We’ve all seen them! They’re quite prevalent in our catchment. They are large, colourful spiders suspended in impressive orb webs which seem to catch the sun’s rays – and which also catch your eye as you’re wandering past!
These are the Golden Orb Weavers.
Ed Frazer took a number of photos of Golden Orbs on his property. We consulted with Robert Raven, a respected arachnologist with Queensland Museum, to identify the spiders.
Robert advised that Golden Orb spiders are of the genus Nephila. He identified the spiders in Ed’s photos as being one of either two species which occur in our area: Nephila edulis or Nephila plumipes. The primary difference between the two is a cone that occurs on the sternum near the mouthparts.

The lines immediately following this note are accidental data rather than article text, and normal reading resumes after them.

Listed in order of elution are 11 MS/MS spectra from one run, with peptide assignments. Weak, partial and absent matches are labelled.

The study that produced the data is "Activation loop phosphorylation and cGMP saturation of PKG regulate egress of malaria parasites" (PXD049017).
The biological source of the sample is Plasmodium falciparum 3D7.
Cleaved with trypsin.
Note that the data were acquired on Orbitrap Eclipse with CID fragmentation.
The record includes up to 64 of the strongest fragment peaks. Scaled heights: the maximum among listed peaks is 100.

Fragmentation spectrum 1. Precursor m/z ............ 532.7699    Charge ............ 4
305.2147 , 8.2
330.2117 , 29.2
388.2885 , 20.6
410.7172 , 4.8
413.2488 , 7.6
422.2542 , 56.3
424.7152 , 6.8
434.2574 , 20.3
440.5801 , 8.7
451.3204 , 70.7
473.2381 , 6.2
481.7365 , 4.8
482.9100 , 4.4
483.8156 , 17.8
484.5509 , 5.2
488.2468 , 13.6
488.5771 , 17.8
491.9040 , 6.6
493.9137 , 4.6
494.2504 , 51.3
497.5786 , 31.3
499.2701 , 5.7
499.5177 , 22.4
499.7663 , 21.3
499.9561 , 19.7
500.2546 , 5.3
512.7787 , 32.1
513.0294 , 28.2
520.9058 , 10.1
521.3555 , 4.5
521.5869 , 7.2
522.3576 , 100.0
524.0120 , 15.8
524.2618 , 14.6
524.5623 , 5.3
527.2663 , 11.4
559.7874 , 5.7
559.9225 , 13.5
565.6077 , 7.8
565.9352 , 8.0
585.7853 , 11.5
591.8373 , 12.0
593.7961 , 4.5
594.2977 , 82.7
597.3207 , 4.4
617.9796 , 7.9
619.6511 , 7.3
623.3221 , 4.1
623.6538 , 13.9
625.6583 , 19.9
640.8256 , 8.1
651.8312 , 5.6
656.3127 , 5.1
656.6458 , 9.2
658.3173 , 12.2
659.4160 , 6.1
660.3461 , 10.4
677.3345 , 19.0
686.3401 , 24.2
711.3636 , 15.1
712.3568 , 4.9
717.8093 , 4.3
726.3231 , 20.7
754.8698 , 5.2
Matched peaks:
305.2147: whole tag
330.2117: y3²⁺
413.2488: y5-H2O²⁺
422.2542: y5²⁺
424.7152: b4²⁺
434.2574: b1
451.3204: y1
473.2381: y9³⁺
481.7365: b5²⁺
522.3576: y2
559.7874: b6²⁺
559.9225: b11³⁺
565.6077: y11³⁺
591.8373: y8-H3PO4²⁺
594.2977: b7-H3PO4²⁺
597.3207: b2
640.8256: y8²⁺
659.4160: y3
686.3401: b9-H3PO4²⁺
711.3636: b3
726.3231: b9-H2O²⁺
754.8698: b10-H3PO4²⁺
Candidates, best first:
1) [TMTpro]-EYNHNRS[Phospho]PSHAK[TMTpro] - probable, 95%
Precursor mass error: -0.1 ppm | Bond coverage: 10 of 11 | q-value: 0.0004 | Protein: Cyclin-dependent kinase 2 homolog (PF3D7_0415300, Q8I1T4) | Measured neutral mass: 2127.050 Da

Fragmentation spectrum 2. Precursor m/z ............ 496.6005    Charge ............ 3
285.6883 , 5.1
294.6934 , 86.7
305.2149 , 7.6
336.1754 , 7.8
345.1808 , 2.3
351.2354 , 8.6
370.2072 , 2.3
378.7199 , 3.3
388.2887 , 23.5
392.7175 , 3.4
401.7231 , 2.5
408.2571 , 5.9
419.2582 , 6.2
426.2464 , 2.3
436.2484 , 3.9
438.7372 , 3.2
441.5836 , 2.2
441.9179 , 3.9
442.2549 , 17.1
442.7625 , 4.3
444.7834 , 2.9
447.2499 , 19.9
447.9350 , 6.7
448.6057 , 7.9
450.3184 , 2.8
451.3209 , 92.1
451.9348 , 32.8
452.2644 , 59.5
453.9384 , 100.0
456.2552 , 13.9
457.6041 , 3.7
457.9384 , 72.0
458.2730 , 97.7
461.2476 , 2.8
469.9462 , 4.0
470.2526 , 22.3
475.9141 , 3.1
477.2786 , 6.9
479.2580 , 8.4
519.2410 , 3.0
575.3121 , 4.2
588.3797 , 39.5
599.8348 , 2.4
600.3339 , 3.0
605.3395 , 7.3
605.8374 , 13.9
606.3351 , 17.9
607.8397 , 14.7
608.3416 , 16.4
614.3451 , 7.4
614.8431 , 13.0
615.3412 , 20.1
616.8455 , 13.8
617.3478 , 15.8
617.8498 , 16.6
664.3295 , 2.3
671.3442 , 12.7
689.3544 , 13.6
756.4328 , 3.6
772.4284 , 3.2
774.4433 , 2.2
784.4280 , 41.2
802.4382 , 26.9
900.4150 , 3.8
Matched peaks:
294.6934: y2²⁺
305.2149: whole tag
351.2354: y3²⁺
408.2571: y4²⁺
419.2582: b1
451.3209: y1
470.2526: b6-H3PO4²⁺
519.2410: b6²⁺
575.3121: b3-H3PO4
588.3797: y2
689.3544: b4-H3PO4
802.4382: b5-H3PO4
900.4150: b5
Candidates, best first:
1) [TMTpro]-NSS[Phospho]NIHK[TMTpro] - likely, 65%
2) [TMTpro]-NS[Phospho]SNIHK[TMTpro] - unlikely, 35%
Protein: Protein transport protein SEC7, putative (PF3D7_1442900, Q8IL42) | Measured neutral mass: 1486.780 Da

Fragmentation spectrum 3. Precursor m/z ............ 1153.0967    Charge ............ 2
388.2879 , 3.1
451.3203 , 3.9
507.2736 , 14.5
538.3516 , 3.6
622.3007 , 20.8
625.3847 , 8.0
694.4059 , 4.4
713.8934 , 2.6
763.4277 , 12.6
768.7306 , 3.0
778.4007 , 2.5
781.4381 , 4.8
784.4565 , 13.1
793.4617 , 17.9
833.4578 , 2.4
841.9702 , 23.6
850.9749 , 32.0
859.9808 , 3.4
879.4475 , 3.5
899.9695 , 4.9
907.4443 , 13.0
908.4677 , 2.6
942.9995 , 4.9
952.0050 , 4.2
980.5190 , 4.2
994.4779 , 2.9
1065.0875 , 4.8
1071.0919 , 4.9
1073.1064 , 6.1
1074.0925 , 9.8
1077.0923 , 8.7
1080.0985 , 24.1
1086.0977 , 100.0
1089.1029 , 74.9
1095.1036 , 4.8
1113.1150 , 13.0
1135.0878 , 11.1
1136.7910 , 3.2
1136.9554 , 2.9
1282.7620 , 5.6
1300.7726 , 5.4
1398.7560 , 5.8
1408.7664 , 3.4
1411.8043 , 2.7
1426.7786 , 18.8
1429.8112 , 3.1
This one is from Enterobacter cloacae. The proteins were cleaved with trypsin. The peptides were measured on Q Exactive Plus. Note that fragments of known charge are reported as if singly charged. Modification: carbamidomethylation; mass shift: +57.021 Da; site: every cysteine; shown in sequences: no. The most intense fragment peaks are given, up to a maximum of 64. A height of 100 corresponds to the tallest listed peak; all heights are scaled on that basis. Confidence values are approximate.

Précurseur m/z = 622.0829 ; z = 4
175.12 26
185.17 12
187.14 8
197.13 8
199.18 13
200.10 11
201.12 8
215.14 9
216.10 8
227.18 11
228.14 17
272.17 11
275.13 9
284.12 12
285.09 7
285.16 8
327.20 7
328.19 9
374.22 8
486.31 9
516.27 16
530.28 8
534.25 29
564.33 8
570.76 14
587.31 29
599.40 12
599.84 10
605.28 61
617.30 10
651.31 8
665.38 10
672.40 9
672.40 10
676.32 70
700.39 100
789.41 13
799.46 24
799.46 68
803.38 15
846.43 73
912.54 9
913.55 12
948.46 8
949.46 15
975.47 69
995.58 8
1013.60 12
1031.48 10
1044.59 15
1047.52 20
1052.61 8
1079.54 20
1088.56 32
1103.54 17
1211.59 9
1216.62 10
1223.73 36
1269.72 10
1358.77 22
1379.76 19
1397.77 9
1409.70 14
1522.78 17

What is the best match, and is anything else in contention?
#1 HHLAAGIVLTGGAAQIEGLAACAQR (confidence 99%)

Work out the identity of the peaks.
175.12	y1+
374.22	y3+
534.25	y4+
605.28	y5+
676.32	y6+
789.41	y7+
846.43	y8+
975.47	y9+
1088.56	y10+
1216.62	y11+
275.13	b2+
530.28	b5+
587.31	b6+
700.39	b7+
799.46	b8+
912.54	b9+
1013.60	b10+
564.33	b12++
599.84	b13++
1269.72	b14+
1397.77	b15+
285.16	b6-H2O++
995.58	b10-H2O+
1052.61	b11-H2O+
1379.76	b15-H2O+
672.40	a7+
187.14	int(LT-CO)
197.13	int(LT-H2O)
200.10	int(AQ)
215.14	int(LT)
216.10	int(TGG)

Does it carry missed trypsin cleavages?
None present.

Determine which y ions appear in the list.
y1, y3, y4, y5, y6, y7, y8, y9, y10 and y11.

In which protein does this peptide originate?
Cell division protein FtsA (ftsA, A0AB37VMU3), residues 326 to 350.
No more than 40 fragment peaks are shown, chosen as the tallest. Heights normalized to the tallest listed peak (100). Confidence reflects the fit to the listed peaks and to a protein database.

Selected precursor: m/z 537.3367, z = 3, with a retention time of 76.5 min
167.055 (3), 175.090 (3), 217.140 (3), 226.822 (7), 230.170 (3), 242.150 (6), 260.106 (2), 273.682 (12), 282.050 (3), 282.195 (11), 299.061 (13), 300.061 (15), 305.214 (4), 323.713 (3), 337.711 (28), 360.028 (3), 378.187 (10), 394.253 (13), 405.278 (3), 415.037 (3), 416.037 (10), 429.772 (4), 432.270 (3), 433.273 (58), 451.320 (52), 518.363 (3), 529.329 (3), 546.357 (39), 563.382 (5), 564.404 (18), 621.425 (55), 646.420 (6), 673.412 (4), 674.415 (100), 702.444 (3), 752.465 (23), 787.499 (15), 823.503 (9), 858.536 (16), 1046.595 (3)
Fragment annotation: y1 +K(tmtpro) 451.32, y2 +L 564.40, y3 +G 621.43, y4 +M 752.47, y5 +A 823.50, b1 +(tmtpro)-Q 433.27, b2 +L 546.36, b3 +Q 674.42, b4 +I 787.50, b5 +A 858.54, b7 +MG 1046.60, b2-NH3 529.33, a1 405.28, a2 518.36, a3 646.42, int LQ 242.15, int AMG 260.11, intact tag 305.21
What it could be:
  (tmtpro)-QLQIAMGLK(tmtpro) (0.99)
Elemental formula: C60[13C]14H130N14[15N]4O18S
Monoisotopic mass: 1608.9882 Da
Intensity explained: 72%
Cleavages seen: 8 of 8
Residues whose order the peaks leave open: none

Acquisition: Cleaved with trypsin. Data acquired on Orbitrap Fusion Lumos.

Golden Orbs are virbrantly coloured, often with black and orange banded legs. The females are larger than the males. Their nests are generally placed between trees and shrubs, well above the ground and often littered with dead insects.
There is a wealth of information about Golden Orb Weavers on the web. If you’d like to learn more, Robert suggests visiting the Queensland Museum website.
Meantime, please enjoy Ed’s photos and stop and take a look next time you see similar spiders in your own travels!
The next two shots are of males:
There is a male and female in the next shot (the smaller male is in the top centre of the photo, silhouetted against the tree):